|Technology||Number of carriers||Maximum carrier bandwidth|
|LTE||No support for carrier aggregation||20 MHz|
|LTE-Advanced||Up to 5 carriers||100 MHz with carrier aggregation|
|LTE-Advanced Pro||Up to 32 carriers||640 MHz with carrier aggregation|
What are intra-band,inter-band, contiguous and non-contiguous carrier aggregations?
For carrier aggregation to work, we need at least two carriers that can be combined to achieve a bigger overall bandwidth. This can be done in at least three different ways, as explained below. In LTE, there are several frequency bands that mobile operators in various countries can deploy. Within those bands, there are some sub-bands of a certain range which are called carriers. These carriers are assigned to the radio units within the base station to transmit and receive the mobile signals. Carrier aggregation can be implemented by combining carriers within the same frequency band as well as different frequency bands. Let us have a look below at the three possible permutations of carrier aggregation.
Intra-band contiguous carrier aggregation
The first way to achieve carrier aggregation is by using two carriers within the same frequency band, as shown in the diagram below. These two carries are next to each other hence the term contiguous.
Intra-band non-contiguous carrier aggregation
The second way to implement carrier aggregation is by using two non-adjacent carriers in the same frequency band. Since these carriers are in the same frequency band, the implementation is called intra-band but a non-contiguous one.
Inter-band non-contiguous carrier aggregation
It is also possible to implement carrier aggregation so that the two carriers are not in the same frequency band. So essentially, we take two carriers from two different frequency bands and combine them. Of course, it goes without saying that they are non-contiguous.
Here are some helpful downloads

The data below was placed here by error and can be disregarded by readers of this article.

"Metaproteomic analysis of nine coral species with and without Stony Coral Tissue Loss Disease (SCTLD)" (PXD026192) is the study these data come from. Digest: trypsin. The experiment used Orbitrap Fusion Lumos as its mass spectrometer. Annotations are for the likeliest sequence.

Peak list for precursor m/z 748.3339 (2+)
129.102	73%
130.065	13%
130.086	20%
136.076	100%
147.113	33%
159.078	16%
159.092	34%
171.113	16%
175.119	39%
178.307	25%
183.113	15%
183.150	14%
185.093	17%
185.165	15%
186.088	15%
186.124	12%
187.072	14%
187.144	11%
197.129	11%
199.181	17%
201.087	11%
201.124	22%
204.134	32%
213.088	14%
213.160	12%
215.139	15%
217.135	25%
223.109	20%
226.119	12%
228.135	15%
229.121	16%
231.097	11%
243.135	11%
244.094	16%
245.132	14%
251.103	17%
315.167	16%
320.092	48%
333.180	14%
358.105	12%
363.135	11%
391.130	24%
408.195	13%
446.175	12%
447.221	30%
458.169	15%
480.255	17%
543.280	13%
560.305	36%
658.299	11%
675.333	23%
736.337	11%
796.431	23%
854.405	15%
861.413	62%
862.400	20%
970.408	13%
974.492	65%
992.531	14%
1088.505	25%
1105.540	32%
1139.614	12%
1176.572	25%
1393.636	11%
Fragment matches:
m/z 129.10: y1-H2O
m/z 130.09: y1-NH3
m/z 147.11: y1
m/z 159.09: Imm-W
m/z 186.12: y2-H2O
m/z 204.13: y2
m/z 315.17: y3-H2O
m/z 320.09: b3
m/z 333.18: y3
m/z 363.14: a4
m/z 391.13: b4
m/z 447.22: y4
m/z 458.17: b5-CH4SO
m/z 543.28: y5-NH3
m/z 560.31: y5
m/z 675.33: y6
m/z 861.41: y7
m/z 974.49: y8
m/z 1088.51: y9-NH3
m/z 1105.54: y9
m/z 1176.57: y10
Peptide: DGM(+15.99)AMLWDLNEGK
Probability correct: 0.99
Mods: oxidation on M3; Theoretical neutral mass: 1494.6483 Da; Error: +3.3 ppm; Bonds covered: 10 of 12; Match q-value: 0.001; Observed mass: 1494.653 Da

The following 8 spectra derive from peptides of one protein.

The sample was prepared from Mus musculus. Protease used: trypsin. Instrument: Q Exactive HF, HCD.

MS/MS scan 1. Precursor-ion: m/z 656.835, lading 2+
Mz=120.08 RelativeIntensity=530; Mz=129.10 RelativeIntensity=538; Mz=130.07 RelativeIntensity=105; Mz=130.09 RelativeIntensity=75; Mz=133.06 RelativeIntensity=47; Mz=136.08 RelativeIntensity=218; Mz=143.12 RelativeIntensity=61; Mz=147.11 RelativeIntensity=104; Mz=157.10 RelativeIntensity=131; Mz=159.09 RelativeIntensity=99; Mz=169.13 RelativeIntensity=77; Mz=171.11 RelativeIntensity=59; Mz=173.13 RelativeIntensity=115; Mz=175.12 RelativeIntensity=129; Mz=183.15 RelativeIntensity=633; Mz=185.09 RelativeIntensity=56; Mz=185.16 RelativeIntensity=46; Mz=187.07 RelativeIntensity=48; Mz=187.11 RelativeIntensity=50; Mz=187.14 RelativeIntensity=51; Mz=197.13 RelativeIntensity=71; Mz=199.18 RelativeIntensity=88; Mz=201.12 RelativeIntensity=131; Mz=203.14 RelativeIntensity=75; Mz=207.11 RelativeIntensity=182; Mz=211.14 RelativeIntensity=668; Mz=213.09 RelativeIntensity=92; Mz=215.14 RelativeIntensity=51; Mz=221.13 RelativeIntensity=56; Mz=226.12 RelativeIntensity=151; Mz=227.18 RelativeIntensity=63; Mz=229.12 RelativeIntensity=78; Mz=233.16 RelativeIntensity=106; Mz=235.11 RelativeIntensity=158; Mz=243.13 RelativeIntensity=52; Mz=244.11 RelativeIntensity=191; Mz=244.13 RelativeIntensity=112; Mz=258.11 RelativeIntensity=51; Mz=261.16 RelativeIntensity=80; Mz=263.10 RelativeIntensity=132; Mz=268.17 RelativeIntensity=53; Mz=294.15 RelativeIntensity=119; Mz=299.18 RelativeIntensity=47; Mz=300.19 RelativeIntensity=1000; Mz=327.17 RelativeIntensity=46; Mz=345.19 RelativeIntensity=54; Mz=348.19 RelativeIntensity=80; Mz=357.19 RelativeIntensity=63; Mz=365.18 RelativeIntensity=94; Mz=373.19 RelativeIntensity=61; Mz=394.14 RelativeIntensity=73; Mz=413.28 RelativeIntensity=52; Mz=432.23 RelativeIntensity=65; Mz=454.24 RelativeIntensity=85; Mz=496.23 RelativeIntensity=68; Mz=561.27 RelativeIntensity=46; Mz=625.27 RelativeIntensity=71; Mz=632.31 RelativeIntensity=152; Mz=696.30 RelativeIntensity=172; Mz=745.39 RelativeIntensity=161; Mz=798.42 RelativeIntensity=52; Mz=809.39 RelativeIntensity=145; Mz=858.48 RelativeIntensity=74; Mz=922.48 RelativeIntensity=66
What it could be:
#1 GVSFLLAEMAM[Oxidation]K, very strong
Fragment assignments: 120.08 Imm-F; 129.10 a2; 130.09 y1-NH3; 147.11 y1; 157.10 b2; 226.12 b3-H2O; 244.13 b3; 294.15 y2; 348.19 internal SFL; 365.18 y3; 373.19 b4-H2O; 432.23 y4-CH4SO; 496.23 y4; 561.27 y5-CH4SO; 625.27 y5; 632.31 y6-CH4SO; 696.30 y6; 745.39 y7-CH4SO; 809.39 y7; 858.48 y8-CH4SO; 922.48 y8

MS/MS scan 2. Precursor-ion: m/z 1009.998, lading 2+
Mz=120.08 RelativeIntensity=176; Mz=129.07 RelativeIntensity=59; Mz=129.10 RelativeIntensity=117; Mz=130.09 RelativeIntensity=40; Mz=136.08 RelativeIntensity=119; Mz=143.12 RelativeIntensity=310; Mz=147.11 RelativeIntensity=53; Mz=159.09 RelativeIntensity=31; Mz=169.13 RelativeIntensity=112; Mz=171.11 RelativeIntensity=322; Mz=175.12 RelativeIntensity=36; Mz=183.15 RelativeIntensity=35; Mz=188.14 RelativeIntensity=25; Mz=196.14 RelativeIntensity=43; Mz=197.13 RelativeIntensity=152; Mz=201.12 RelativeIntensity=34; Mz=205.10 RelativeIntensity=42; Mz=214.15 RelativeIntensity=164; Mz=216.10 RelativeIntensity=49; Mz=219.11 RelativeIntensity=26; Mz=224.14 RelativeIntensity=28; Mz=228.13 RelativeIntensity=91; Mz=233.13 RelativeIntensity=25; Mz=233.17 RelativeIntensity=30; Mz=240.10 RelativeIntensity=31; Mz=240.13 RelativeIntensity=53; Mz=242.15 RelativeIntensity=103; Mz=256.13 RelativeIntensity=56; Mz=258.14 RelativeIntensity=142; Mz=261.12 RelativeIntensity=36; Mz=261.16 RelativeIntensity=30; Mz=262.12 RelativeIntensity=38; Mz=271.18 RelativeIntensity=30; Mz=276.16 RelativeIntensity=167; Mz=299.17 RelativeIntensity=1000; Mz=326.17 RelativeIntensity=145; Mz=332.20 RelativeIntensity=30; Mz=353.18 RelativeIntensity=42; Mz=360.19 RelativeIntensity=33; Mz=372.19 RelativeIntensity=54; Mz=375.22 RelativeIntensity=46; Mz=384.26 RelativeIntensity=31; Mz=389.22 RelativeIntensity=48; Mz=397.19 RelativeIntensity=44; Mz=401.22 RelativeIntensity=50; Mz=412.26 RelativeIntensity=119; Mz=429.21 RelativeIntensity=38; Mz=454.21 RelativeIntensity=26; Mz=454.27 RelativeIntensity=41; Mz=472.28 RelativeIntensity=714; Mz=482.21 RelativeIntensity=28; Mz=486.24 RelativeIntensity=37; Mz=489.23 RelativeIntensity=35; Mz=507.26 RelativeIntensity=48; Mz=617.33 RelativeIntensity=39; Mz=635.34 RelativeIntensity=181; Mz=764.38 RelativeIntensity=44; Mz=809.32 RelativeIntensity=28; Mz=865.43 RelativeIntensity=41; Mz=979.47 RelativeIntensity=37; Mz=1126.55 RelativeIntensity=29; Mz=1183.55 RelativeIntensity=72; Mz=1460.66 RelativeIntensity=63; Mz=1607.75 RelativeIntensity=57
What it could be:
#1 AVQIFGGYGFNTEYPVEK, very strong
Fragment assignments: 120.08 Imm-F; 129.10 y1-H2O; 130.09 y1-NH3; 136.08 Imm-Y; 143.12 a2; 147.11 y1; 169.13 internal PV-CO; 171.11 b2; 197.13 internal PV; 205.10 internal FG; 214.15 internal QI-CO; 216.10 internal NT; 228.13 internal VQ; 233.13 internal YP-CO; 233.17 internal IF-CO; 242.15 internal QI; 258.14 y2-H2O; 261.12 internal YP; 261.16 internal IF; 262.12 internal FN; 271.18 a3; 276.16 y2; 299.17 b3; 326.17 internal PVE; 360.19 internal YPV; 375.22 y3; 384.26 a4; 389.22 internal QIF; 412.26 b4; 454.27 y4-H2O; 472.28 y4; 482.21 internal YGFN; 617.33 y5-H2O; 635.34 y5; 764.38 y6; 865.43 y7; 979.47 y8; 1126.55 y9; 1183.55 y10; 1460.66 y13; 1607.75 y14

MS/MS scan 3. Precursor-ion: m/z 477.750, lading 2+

Thank you for reading this post, I hope it helped you in developing a better understanding of cellular networks. Sometimes, we need some extra support especially when preparing for a new job, or studying a new topic, or maybe just buying a new phone. Whatever you are trying to do, here are some downloads that can help you:
Students & fresh graduates: If you are just starting, the complexity of the cellular industry can be a bit overwhelming. But don’t worry, I have created this FREE ebook so you can familiarise yourself with the basics like 3G, 4G etc. As a next step, check out the latest edition of the same ebook with more details on 4G & 5G networks with diagrams. You can then read Mobile Networks Made Easy which explains the network nodes e.g. BTS, MSC, GGSN etc.
Professionals: If you are an experienced professional but new to mobile communications, it may seem hard to compete with someone who has a decade of experience in the cellular industry. But not everyone who works in this industry is always up to date on the bigger picture and the challenges considering how quickly the industry evolves. The bigger picture comes from experience which is why I’ve carefully put together a few slides to get you started in no time. So if work in sales, marketing, product, project or any other area of business where you need a high-level view, Introduction to Mobile Communications can give you a quick start. Also, here are some templates to help you prepare your own slides on product overview and product roadmap.